Learning to Fly

Erik is out of the office this week for the Christmas holiday, and so we're reprinting a column from December 2005.

It was a question on a discussion card to make car trips and bad dinner parties go faster: Would you rather have the power to fly or become invisible?

Your answer is supposed to provide some insight about who you are as a person.

For example, a lot of people who choose invisibility tend to do so for less than ethical reasons. They would spy, sneak, and do mischief if they could do it unseen. But the flyers talk about saving time, avoiding traffic, and experiencing the freedom that soaring through the air can bring.

I'm a flyer.

Not in a plane though. It's just not the same. I've never had the dream of flying my own plane or becoming a pilot. Flying in a plane isn't like flying like Superman. You don't experience the wind in your hair, or the sense of speed. Also, the food sucks, and I'm right in front of the kid who won't stop kicking my seat.

I want to be the Superman-type flyer who takes off and shouts "Erik Deckers awaaaaay!" I would soar through the air, hair blowing in the breeze, playing tag with birds, buzzing through the clouds.

I've wanted to fly since I was a kid, when I first tried to become airborne in my living room. Like most people my age, I learned important life lessons from TV. And at four years old, I had learned several important things about the way the world worked.

Like if I rolled a piece of paper into the shape of a rocket, it would fly when I set it on my front porch (it didn't). Or if I ate a lot of spinach, I would immediately grow huge muscles like Popeye (I didn't). Or if I flapped my arms, I could fly.

After a steady TV diet of Superman, Scooby Doo, and Bugs Bunny, I had become convinced that if I tried hard enough, I could fly around the house, floating a few feet above the floor. It was just a matter of speed and willpower. They could do it on TV, so I should be able to do it myself.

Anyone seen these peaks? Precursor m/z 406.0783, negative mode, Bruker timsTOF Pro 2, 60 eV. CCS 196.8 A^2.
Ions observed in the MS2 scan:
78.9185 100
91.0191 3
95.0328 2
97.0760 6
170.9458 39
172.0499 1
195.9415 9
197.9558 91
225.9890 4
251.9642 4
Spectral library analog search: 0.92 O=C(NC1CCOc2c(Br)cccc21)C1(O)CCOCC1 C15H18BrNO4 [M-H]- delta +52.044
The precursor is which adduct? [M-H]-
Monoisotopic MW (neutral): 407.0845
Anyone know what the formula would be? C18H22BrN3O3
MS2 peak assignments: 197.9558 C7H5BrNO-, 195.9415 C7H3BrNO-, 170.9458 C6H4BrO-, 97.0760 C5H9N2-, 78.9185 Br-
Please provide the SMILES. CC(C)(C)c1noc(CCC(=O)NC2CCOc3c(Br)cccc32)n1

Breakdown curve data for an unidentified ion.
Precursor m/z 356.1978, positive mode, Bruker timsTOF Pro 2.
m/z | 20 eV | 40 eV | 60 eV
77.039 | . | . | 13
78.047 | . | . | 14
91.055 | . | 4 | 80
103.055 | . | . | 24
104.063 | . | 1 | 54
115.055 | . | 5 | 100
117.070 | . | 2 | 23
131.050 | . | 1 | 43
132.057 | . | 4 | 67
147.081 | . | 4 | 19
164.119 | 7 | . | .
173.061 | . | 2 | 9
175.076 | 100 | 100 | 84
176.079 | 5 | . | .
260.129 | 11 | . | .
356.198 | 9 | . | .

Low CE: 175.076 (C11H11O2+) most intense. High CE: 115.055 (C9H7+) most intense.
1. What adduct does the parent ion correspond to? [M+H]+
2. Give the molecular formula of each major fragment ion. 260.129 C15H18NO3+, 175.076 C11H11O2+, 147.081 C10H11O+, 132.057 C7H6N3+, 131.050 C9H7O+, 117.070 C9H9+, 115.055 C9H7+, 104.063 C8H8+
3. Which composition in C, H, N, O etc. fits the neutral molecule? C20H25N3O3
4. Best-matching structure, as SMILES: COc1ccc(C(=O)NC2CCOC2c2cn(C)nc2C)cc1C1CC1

I chose the highest point in the house — the arm of the sofa — and leapt into the air, holding my arms out like Superman. I thumped to the floor. Superman technique: failed.

Next up, the Scooby Doo technique, which meant I needed to flap my arms. I remounted my launch pad and tried again, flapping furiously. Still nothing.

I tried several different flapping styles, long armed, bent arms, hands only, but no luck. All it earned me were some sore feet and a request from my mother to kindly "KNOCK OFF THAT DAMN JUMPING!!"

I settled down and pouted while I watched Scooby Doo, disappointed that my aerial vision would never be realized. They had been cut short by gravity and a mother who didn't share a young boy's weird dreams.

That is, until I discovered the answer right there on my television. The solution to my previous failures. I watched as Scooby picked up two sheets of paper, flapped them, and actually stayed aloft.

It was my Eureka moment.

I grabbed two pieces of clean typing paper from my dad's office — used paper isn't very aerodynamic — and resumed my position on the launch pad.

I gripped my new wings exactly like Scooby had, leapt off, and flapped like mad. This was it! It was working! I would slip the surly bonds of Earth and touch the face of — THUD!


I sat back down in front of the TV and finished my show, devastated. Television had betrayed me. I never tried to fly after that, the dream all but dead. But as I share this story now, I realize what I was doing wrong.

In the cartoons, the characters stay airborne as long as they never look down. As soon as they do, they immediately drop. This was my error. I had been watching the ground! And in doing so, I was reminded of where I was, which caused gravity to take hold.

So I'm inspired to try again. I've got my own paper — four sheets of card stock, since I'm a grown-up now — a pair of pilot's goggles, and I'm heading up to the highest point of my house for one last attempt at glory.

In fact, when they make a movie about my victory, that's what they'll call it: Thirty Feet to Glory.

I'll see you when I land.

Photo credit: Richard Schneider (Wikimedia Commons, Creative Commons 2.0)

You can find my books Branding Yourself (affiliate link), No Bullshit Social Media, and The Owned Media Doctrine on Amazon, Barnes & Noble, and Books-A-Million, or for the Kindle or Nook.